Kindred souls.

I often strike up a conversation with people at the various parks that I frequent, and, surprisingly, the topic of our conversation is NOT necessarily walking. In fact, I almost never talk about walking. It is more about what I SEE when I am walking.

I have a treasure trove of little tales and photos that happen by the simple act of tossing out a few peanuts for the squirrels or birds and awaiting their reaction, usually with the camera in my hand. For the last five years, taking photos to accompany my walks has become the norm – it wasn’t always that way though. I began my walking regimen in 2011, and, when I discovered Council Point Park in 2013, the same year I began this blog, my daily meanders became walking AND feeding the squirrels AND taking pictures – now the blog has morphed with posts that are many paragraphs long and accompanied by many photos. This is such a blog post.

We’re bleeding hearts – that’s not a bad trait though.

I’ve met some fine folks I call kindred souls, nature lovers like myself, who make a special effort to show up at various parks to fawn over the critters that live there and ensure they are fed, especially when times are tough, like when a Michigan Winter settles in for the duration and our furry and feathered friends have it tough foraging for food.

In the Winter I worry about my Park squirrels and birds … the squirrels especially. I wonder if they have become “soft” … you know, accustomed to having peanuts scattered at their feet. Do they still go out and forage on those days I don’t make it to my favorite nature nook, or, do they huddle together in their nests, tummies rumbling and going hungry? To relieve my worries or guilt about not making a personal appearance every single day, especially in Winter, I make “droppings” on the picnic table in the pavilion area when I know bad weather is on the horizon. It is my furry and feathered friends’ ace in the hole when I am MIA.

You may think I am dedicated to keeping my peanut pals happy, but I must share this story about Elaine.

Elaine must’ve been here.

Back on February 22nd, a very cold, clear day, I was strolling around lovely Elizabeth Park. This venue is picturesque, no matter the season. It had been quite cold the week before and the Detroit River had frozen over, so I marveled at the ice slabs washed up on the boulders along the shoreline …

… and I was surprised how quickly the most-recent snowfall seemed non-existent.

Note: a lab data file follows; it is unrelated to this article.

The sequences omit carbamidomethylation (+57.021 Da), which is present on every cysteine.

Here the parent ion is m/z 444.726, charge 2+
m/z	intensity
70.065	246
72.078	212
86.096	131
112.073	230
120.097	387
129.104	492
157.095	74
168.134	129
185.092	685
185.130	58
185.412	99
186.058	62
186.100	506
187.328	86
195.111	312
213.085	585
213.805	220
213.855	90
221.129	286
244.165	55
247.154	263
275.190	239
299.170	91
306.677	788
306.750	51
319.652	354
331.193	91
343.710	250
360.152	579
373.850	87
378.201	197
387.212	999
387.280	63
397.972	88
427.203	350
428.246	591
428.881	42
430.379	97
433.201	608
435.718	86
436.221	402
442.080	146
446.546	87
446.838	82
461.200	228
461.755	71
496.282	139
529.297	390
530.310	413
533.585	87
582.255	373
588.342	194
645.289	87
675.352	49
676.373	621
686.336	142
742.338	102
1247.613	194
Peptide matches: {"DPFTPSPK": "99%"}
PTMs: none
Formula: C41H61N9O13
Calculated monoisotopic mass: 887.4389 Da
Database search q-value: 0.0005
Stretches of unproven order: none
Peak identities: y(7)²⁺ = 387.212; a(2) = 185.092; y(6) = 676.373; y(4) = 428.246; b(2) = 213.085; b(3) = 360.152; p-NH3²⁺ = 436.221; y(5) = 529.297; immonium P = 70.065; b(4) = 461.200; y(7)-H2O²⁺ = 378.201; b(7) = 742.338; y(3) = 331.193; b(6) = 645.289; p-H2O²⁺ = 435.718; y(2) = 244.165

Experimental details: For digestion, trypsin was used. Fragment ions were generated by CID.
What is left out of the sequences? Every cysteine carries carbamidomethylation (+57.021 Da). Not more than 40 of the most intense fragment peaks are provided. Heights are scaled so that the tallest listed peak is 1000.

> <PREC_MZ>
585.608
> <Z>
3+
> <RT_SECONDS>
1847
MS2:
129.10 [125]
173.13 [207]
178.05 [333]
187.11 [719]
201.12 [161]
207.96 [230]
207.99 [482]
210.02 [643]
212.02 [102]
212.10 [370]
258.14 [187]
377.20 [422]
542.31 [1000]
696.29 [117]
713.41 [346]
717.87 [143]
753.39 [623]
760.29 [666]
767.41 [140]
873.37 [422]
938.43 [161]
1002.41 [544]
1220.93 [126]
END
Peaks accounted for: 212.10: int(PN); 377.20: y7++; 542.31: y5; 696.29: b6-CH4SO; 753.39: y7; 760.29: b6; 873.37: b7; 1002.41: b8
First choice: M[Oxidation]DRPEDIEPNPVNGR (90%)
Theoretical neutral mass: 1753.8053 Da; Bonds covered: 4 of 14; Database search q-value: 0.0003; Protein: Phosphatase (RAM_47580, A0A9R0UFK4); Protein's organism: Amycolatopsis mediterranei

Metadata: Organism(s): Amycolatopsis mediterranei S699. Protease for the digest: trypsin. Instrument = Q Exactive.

There are lots of squirrels and birds at Elizabeth Park, so I always take peanuts and seeds to treat them. I ensure my camera is close by to get a few photos memorializing my morning meander, whether I am walking on the path that encircles this park, or at the bird feeding station I call “Birdie Nirvana” – a trip to Elizabeth Park never disappoints if you are a nature lover.

So I was taking photos of the Pekin ducks and Mallard Hybrids paddling around in the small cove near the canal, which surprisingly was not frozen over…

… when I heard a female voice say “good morning – my it’s cold out, but what a beautiful day!”

I turned around and acknowledged her greeting and agreed. Then the woman came over near me and said “well, I wondered where my Pekin ducks disappeared to? They usually come out of the water once they see me with my feed bag.” I smiled and said “they were posing for me” then I added “oh ya, I know all about the feed bag. In fact, I often wonder if the critters who live at the park where I go every day love me for ME, or that bag of peanuts I am toting.” She laughed and extended a hand and said “I’m Elaine and I take it you feed the critters too?” I introduced myself and patted my pocket where the remainder of a bright-yellow cellophane bag of Hampton Farms Jumbo Peanuts was wadded up and stuffed in there. I told Elaine my moniker was “The Peanut Lady” at Council Point Park.

We ended up chitchatting for almost an hour, both of us stomping our feet and rubbing our hands together in a futile attempt to stay warm, and, just like a couple of old friends comparing baby stories, we regaled one another with funny tales about critters at our favorite parks. I wowed Elaine with my story about the peanut-eating Canada Geese. She’d never seen that happen here at Elizabeth Park. I also told of the time a male Mute Swan took exception with me taking some photos of him and the Missus and he climbed up the Creek bank and charged after me. Because I’m never without peanuts, I threw some and he stopped in his tracks – whew!

By the time we parted, she had told me about a great deal on 50-pound bags of peanuts that she and her husband bought at a produce market many miles away. She even offered to get a bag or two for me, meet me at Elizabeth Park and even volunteered her husband to load up my car with the bags so I did not have to lift them. I thanked her but said I had no room right now as I’d loaded up food and pantry items for over the Winter, so I would continue buying them from Meijer, (though they had dropped the ball on keeping them in stock lately). “I live in a small house” I added.

Elaine said she was diligent about walking and feeding the critters and drove to Elizabeth Park all year around for her daily constitutional, while toting a two-pound bag of corn for the ducks and a one-pound bag of peanuts for the squirrels. As Elaine made her rounds, many furry and feathered fans scampered or waddled over to greet her.